HOMELAND “Pilot” Season 1 Episode 1 – You know that saying, “save the best for last?” Well, pilot season is just about over and this is one of the last ones to make it through the gate. And that saying? Totally applicable here. Comedy or drama, this is probably the best new show of the fall, and it trumps a fair few returning shows too.
From the creative team behind 24, which even naysayers have to admit was pretty excellent up until around the first half of season five, adapted from an Israeli television show, Homeland focuses on a case of a US Marine sergeant missing in Iraq found alive, brought home as a national hero, while one lone and possibly crazy CIA analyst doubts his story thanks to some potentially faulty information she received from an informant in Iraq some years before. It’s a show which explores some of the biggest themes concerning the United States in the world today: patriotism, privacy, family, love, honour, racism, terrorism, secrecy, security. It’s a show which, from the outset of its pilot, promises a lot. And I don’t mean in, “damn, give this show a few weeks and it might be quite good”. I mean, “damn, this show is kick ass right now!”
Claire Danes plays Carrie Mathison, a CIA operative in the counterterrorism unit. She alone questions Scott Brody’s return and sets about trying to catch him: she bugs his house, follows him to park bench locations and pretty much fulfils every paranoid conspiracy nut’s nightmare, with the tentative and reluctant support of her training officer, played by Mandy Patinkin with the sort of verve and subtlety he never showed on Criminal Minds. Danes is brilliant. She’s one of the best physical actors working today, with the ability to distort her face and body into effortlessly interesting shapes, but she’s got an ability to tap into a deep well of emotions and emote while providing gleaming touches of nuance to the character of Carrie.
The writers, fresh off of the strict confines of 24 which made it insanely difficult to provide character moments, give Danes plenty to play with and Carrie is one messed up woman. She’s popping pills and seeking out one night stands, hitting on her superior just for the chance to continue spying on an American hero.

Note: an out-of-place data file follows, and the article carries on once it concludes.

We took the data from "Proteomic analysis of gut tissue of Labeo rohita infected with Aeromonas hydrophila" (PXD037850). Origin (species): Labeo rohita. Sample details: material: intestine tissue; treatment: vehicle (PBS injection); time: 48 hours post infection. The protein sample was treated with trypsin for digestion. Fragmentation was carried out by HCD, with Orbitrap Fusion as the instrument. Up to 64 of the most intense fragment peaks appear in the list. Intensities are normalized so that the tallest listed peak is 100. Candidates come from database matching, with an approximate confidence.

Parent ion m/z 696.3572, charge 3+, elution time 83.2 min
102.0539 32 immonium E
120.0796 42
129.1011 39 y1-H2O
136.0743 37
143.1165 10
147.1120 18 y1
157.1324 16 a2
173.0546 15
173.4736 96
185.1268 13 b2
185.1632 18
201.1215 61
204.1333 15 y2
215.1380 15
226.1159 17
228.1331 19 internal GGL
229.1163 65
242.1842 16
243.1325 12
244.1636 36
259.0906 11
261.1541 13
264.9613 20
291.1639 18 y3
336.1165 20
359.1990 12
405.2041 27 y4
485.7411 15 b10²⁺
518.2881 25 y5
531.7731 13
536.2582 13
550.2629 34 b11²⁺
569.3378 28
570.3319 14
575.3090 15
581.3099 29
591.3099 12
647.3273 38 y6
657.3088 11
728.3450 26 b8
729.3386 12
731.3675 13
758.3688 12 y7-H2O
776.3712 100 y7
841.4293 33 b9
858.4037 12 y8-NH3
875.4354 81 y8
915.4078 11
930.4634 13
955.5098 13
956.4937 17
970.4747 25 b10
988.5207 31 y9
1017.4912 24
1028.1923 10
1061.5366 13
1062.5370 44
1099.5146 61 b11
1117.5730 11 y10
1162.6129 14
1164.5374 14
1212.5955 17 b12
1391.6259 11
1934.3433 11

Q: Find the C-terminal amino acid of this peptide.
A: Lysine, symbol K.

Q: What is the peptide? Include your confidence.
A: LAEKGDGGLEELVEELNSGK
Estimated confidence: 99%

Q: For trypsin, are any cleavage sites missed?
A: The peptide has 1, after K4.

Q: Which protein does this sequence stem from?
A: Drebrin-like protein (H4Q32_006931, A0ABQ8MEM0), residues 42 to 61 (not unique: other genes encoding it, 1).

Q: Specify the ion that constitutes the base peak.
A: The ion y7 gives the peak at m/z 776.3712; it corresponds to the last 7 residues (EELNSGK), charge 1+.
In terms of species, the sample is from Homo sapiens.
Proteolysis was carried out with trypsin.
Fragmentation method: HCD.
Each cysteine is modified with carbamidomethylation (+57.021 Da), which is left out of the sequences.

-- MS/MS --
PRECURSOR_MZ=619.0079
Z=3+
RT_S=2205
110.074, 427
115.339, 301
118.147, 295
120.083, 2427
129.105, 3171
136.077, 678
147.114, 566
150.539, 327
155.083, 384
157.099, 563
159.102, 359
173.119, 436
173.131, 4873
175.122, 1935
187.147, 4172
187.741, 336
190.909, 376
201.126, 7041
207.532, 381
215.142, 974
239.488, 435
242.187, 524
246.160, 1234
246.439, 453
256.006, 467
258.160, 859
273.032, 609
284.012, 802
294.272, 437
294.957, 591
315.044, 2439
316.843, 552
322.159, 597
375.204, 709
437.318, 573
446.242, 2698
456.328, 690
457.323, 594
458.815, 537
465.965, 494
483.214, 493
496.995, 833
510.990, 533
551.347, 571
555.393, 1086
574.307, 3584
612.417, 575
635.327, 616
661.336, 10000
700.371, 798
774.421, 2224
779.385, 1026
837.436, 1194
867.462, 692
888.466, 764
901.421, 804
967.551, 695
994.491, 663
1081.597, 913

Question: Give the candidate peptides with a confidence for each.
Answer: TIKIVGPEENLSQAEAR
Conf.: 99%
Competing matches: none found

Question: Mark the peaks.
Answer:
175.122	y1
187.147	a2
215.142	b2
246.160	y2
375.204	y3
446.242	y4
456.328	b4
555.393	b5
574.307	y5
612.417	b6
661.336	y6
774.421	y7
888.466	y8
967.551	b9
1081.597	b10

She’s exactly how you’d imagine a CIA analyst in the counterterrorism unit to be: she’s wary and nervous and unhinged, someone who knows way too much about the cogs of the world without any power to prevent bad stuff from happening. Her performance and her loose cannon character gives this show so much of its appeal: the tension, the open nerve, the panic, the doubts, the paranoia.
Not to be outmatched is Damian Lewis as Nicholas Brody. Rescued from a hellhole in Iraq where he’s been kept captive and tortured for eight years by al-Qaeda, it is the question of whether Brody has been turned which drives the plot, a question only Carrie, urged by her informant in Iraq some years ago, asks while the rest of the government is busy shaking his hand and posing for photo ops (a lovely touch, by the way, was Brody’s confession to his friends that he didn’t even know the Vice President’s name). Lewis is fantastic as always and finally seems to have a role to match his considerable talents as an actor. He plays Brody with a great amount of stillness, which is brilliantly contrasted to Danes’ physicality and suits his regimented soldier well.
His trials as he returns home to a wife whose been sleeping with his best friend, a daughter who can barely remember him and a son who doesn’t even know him give the show and his character, who could have been terribly panto and clichéd without this family dynamic, or rather, without such a fully fleshed family dynamic, a resounding heart. The writers know what they’re doing. In the pilot there is a sex scene with his wife (played by V’s Morena Baccarin, also excellent) that is so awkward and stilted and turns suddenly animalistic, violent even, that would have been tragic never mind horrific since it all plays out under Carrie’s pervasive eyes. It’s one of many powerful scenes in a pilot filled with crisp, emotional, complicated moments.
The world shown here is one that’s been lived in. This isn’t a show with a good guy and a bad guy. Carrie is not quirky or sweet. She can be a serious bitch, and she doesn’t give a crap if you like her or not. I cannot tell you how rare that quality is in a lead female on television, and how relieved I am to see it. Wonderfully directed by Michael Cuesta, it’s one of the best pilots I’ve seen in a very long time and promises a smart, engaging, taut new show.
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